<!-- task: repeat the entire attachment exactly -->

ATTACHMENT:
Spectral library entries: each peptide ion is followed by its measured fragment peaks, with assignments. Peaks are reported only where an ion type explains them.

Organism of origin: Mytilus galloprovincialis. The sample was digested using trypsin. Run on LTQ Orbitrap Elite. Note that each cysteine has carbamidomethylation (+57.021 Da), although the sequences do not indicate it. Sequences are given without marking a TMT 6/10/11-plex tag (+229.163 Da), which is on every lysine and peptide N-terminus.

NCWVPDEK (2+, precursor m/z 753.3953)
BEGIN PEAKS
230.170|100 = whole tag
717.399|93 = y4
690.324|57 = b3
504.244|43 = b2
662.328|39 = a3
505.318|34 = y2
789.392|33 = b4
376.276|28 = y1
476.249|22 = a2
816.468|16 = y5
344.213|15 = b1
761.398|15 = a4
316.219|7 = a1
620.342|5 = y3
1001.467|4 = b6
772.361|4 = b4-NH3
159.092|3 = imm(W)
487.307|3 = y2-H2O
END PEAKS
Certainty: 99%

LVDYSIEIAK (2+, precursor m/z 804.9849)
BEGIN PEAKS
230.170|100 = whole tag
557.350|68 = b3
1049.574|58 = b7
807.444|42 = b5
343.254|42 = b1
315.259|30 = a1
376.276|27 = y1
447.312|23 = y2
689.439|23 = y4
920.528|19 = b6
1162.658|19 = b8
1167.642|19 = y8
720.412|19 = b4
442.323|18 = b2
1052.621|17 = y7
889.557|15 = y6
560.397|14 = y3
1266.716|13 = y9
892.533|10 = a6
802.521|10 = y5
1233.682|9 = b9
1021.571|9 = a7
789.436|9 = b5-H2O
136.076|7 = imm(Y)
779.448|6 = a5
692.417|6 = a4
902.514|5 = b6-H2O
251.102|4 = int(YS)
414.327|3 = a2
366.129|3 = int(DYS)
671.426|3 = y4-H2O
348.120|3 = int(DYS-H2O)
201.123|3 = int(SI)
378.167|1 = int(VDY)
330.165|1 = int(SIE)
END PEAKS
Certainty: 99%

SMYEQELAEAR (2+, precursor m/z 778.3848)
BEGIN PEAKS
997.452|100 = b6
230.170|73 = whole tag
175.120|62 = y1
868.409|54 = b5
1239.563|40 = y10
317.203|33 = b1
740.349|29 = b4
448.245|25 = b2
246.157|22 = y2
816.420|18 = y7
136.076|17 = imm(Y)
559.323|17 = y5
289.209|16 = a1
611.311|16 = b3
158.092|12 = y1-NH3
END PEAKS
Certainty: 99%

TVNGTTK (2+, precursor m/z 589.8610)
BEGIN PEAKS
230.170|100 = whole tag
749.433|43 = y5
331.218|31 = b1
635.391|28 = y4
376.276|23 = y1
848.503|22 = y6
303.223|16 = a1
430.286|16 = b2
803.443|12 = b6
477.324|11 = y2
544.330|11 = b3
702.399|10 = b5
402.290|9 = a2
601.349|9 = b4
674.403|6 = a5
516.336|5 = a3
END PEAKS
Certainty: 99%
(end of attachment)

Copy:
Spectral library entries: each peptide ion is followed by its measured fragment peaks, with assignments. Peaks are reported only where an ion type explains them.

Organism of origin: Mytilus galloprovincialis. The sample was digested using trypsin. Run on LTQ Orbitrap Elite. Note that each cysteine has carbamidomethylation (+57.021 Da), although the sequences do not indicate it. Sequences are given without marking a TMT 6/10/11-plex tag (+229.163 Da), which is on every lysine and peptide N-terminus.

NCWVPDEK (2+, precursor m/z 753.3953)
BEGIN PEAKS
230.170|100 = whole tag
717.399|93 = y4
690.324|57 = b3
504.244|43 = b2
662.328|39 = a3
505.318|34 = y2
789.392|33 = b4
376.276|28 = y1
476.249|22 = a2
816.468|16 = y5
344.213|15 = b1
761.398|15 = a4
316.219|7 = a1
620.342|5 = y3
1001.467|4 = b6
772.361|4 = b4-NH3
159.092|3 = imm(W)
487.307|3 = y2-H2O
END PEAKS
Certainty: 99%

LVDYSIEIAK (2+, precursor m/z 804.9849)
BEGIN PEAKS
230.170|100 = whole tag
557.350|68 = b3
1049.574|58 = b7
807.444|42 = b5
343.254|42 = b1
315.259|30 = a1
376.276|27 = y1
447.312|23 = y2
689.439|23 = y4
920.528|19 = b6
1162.658|19 = b8
1167.642|19 = y8
720.412|19 = b4
442.323|18 = b2
1052.621|17 = y7
889.557|15 = y6
560.397|14 = y3
1266.716|13 = y9
892.533|10 = a6
802.521|10 = y5
1233.682|9 = b9
1021.571|9 = a7
789.436|9 = b5-H2O
136.076|7 = imm(Y)
779.448|6 = a5
692.417|6 = a4
902.514|5 = b6-H2O
251.102|4 = int(YS)
414.327|3 = a2
366.129|3 = int(DYS)
671.426|3 = y4-H2O
348.120|3 = int(DYS-H2O)
201.123|3 = int(SI)
378.167|1 = int(VDY)
330.165|1 = int(SIE)
END PEAKS
Certainty: 99%

SMYEQELAEAR (2+, precursor m/z 778.3848)
BEGIN PEAKS
997.452|100 = b6
230.170|73 = whole tag
175.120|62 = y1
868.409|54 = b5
1239.563|40 = y10
317.203|33 = b1
740.349|29 = b4
448.245|25 = b2
246.157|22 = y2
816.420|18 = y7
136.076|17 = imm(Y)
559.323|17 = y5
289.209|16 = a1
611.311|16 = b3
158.092|12 = y1-NH3
END PEAKS
Certainty: 99%

TVNGTTK (2+, precursor m/z 589.8610)
BEGIN PEAKS
230.170|100 = whole tag
749.433|43 = y5
331.218|31 = b1
635.391|28 = y4
376.276|23 = y1
848.503|22 = y6
303.223|16 = a1
430.286|16 = b2
803.443|12 = b6
477.324|11 = y2
544.330|11 = b3
702.399|10 = b5
402.290|9 = a2
601.349|9 = b4
674.403|6 = a5
516.336|5 = a3
END PEAKS
Certainty: 99%